The Australian Record Industry Association, 2005

‘On a general note, ARIA considers that any amendment to the reproduction right and its exemptions needs to support new business models and the successful roll out of digital formats and online services. The industry considers that the market requires music products that are tailored to consumer needs and expectations, including home copying. This can and needs to be achieved through product design and technology, not through legislative amendment which distorts the market response to consumer demands.’

And they go on to elaborate:

  1. It is the goal of record companies, both internationally and in Australia, to support the introduction of new options and business models offering different services and options to consumers at different price points.
  2. in the short term, technological developments will enable consumers to make a reasonable number of copies of recordings under licence from the copyright owner;
  3. in the short term, technological developments will provide copyright owners with the means to limit uncontrolled copying of recordings;
  4. in the short term, technological developments will provide to consumers the flexibility that they are seeking whilst ensuring that, at the same time, Australia continues to be able to meet its obligations under various copyright treaties;
  5. an abrogation of the rights of copyright owners and creators cannot be justified on the basis that because technology allows private copying to occur (and has done so for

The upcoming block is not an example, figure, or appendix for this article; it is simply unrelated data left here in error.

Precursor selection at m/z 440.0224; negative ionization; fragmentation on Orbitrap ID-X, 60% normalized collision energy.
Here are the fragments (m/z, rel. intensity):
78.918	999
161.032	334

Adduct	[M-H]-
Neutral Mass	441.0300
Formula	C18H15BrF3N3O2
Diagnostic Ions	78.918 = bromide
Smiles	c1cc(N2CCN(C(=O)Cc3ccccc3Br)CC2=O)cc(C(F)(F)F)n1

some time), such copying has assumed the status of a “right”;
  6. there is no problem, because no one has ever been prosecuted for private copying, and while ‘that does not mean that the copyright owners condone that private copying, it clearly demonstrates that copyright owners have not sought to utilise remedies available to them under the Copyright Act to address the problem.’

Notably, ARIA rejected a private copying levy as an idea.

United Kingdom, BPI, 2006:

‘The British music industry is to recommend to the Government that consumers be allowed to legally copy music without fear of prosecution.

The BPI, the body that represents British record companies, believes copyright on CDs and records should be changed to allow consumers to copy music if it is for personal use. Currently, it is technically illegal for anyone to copy a CD onto their computer for the purposes of downloading music onto their own portable music player.

In its submission to the Gowers Review – the independent review body set up by the Treasury to examine the UK’s intellectual property framework – the BPI has asked for the issue of this area of music copyright to be addressed.

Worth noting that it’s not clear from this story whether BPI are recommending a statutory levy of any kind. But still, it’s a notable contrast.

United States, RIAA, for a very long time:

If you choose to take your own CDs and make copies for yourself on your computer or portable music player, that’s great. It’s your music and we want you to enjoy it at home, at work, in the car and on the jogging trail.

So here’s what I don’t get. Why is the Australian position so very different? Is it because here, unlike, say, Canada, where at least there’s been some action in the music industry recently, particularly in terms of the representativeness of CRIA etc, there is so little outcry against the ridiculous position under Australian law? What do people think about this?